TCU students are on pace to receive over 700 alcohol violations for the sixth time in the last seven years.
This time last fall, there were 16 alcohol-related incidents that resulted in medical intervention at local hospitals, said Adrian Andrews, the vice chancellor of public safety. This year, 27 of those incidents have occurred.
Andrews said he does not believe the number of alcohol violations that have occurred so far this year is substantial or indicative of any trends.
According to the TCU Annual Campus Security Report, there were 757 alcohol violations reported in 2018, 129 more violations than those reported in 2017.
Andrews said the TCU Police Department works with Campus Life and Fraternity and Sorority Life to promote responsible behavior.
“The TCU Alcohol and Drug Education Office does a lot of prevention work and is a great resource,” Andrews said. “We also work with TCU residential housing staff to help us identify alcohol-related issues before they get out of hand.”
The director of Housing and Residence Life, Craig Allen, also recognized the continuity of the high rate of violations.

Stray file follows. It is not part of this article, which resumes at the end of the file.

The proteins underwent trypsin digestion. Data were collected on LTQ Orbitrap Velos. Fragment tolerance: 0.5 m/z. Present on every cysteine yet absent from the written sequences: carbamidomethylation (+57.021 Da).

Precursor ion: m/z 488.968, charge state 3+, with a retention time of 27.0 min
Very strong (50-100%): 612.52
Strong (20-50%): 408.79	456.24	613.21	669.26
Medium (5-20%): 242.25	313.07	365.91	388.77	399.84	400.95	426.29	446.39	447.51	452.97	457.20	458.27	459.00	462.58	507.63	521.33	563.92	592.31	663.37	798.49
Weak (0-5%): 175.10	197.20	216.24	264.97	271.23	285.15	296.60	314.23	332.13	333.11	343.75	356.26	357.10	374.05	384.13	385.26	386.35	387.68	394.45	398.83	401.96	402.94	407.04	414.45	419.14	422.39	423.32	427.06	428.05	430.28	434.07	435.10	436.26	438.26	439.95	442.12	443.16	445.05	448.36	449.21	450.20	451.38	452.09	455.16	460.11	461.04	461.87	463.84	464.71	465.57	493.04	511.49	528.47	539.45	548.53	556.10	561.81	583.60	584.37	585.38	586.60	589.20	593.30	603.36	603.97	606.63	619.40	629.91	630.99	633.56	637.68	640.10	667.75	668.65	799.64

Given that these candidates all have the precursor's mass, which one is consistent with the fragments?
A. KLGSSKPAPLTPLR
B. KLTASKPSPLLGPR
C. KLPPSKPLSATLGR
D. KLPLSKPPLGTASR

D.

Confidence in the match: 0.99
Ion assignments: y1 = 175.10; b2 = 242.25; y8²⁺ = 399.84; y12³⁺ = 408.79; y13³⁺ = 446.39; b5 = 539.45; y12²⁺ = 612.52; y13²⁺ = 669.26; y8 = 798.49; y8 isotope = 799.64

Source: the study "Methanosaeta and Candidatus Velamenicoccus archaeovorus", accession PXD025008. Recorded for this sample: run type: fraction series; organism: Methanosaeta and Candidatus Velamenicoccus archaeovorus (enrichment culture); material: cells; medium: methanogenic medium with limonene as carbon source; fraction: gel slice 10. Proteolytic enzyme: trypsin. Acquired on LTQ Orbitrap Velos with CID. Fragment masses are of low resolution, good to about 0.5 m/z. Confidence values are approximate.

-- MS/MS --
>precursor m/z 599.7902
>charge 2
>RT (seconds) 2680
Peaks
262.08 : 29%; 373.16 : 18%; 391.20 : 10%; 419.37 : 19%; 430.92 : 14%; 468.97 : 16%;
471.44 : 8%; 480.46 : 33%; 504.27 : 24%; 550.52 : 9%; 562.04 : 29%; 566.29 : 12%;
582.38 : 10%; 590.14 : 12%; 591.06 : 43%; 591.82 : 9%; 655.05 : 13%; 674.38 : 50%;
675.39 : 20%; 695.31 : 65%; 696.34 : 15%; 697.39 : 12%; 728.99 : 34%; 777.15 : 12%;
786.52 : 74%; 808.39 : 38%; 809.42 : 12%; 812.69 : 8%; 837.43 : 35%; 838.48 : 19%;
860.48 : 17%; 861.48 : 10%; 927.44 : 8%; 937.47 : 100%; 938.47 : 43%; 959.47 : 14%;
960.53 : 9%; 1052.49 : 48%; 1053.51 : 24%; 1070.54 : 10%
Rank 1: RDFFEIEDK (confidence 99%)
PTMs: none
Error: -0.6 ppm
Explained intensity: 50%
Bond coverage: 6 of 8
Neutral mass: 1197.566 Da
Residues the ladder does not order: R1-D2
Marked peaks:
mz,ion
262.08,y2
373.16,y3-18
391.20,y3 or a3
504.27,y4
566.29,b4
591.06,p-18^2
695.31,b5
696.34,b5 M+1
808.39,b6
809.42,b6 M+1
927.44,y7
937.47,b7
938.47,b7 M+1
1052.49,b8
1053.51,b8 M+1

“We are seeing a similar number of incidents compared to previous years,” Allen said, “so things are about the same.”
Allen said TCU has a multifaceted approach to attempting to decrease the number of alcohol violations that occur on campus, including educating students and providing alternative programs in residence halls that do not involve alcohol.
“We do programs, bulletin boards and have many one-on-one conversations with students to try and help get students the information,” Allen said.
Ultimately, however, if students violate university policies, their actions are documented and dealt with through the student conduct process, Allen said.
Alcohol violations are given to students when they violate TCU’s alcohol policies.
Kyle Kevorkian, the assistant hall director in Waits Hall, wrote in a text message he believes there could be a positive aspect of students receiving alcohol violations.
“The punitive component [of alcohol violations] forces students to engage in material cost-benefit analyses to determine an appropriate course of action,” Kevorkian wrote. “I think that encouraging such decision making, particularly in the context of college development, is a virtuous feature within the system. Further, such a policy is certain to deter harmful alcohol-related activity in at least a handful of cases.”